The Five Solas - Sola Fide "A Portrait of Faith"
The aim of our Reformation series this year is not only designed to underscore the significance of our heritage but also to remind us of the basics of our faith. Chad set up the “solas” series beautifully with an introductory sermon on “The Heart of The Reformation” from Romans 1:16-17. He then went on to preach the first two solas.
The Five Solas are five Latin phrases that emerged during the Reformation to summarize the Reformers’ theological convictions about the essentials of Christianity. The Five Solas are:
1. Sola Scriptura (“Scripture alone”): The Bible alone is our highest authority.
2. Sola Gratia (“grace alone”): We are saved by the grace of God alone.
3. Sola Fide (“faith alone”): We are saved through faith alone in Jesus Christ.
4. Solus Christus (“Christ alone”): Jesus Christ alone is our Lord, Savior, and King.
5. Soli Deo Gloria (“to the glory of God alone”): We live for the glory of God alone.
As we consider “faith alone” this Lord’s Day, the great question that confronts us all is: how can a holy and righteous God ever be reconciled to unholy and unrighteous sinners? More specifically, how can I ever be put right with God? How can the holy One who inhabits eternity ever be righteously reconciled to me, a judgment-deserving sinner? That really is the issue. And that’s the issue that takes us to the very heart of the revelation of the gospel of our Lord Jesus Christ.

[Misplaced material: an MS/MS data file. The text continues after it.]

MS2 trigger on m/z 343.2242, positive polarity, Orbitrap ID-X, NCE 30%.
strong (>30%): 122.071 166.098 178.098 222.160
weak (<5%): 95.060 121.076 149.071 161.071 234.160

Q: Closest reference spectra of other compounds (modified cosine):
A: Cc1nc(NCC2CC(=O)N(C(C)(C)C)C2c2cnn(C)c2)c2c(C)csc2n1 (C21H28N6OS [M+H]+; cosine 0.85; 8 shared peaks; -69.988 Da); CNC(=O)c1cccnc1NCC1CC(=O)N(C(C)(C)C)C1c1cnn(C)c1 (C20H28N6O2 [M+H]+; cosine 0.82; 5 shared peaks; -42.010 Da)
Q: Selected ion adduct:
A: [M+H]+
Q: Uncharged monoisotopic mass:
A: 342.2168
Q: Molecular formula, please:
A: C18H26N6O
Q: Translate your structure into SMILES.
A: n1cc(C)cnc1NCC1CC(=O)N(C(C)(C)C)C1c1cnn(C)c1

The righteousness we so desperately need is provided by the very God we have offended: "but now a righteousness of God apart from law has been made known" (Rom 3:21). "Cursed is everyone", says Paul to the Galatians, "who does not do everything written in the book of God’s law". That’s our standing and our state before God. The law humbles us, it crushes us. But now a righteousness of God apart from law has been revealed. This righteousness becomes operative in our lives through faith in Jesus Christ (see Rom. 3:22). Paul then highlights that this righteousness is the gift of God’s grace (Rom. 3:24). In other words, it is not your faith that justifies. Faith is the empty hand that receives God’s gift of justifying righteousness. And even the faith with which we believe in the Lord Jesus Christ is God’s gracious gift to us in His mercy. (The classic passage for understanding this truth is Romans 3:21-30.)
Sola fide is the truth that the believer receives the redemption Christ has accomplished through faith and faith alone. Rather than trusting in ourselves, we trust in another: Jesus Christ. This Sunday we will look at a portrait of faith in the story of the Syrophoenician woman in Mark 7:24-30.
One of the great prayers of the English language is the prayer of access to the Lord’s Supper, written by Thomas Cranmer, in the first Book of Common Prayer; it’s based on this story in Mark, and over the centuries millions of people have prayed it:
We do not presume to come to this your table, merciful Lord, trusting in our own righteousness, but in your manifold and great mercies. We are not worthy so much as to gather up the crumbs under your table, but you are the same Lord whose property is always to have mercy.
Every time we pray this prayer, we are inviting you to step into this woman’s shoes and approach Jesus boldly, with humility, to take up both the offer of God’s infinite mercy. That is, to trust in Jesus Christ alone. I hope you can join us this Lord’s Day as we look at faith alone.
In His Mercy,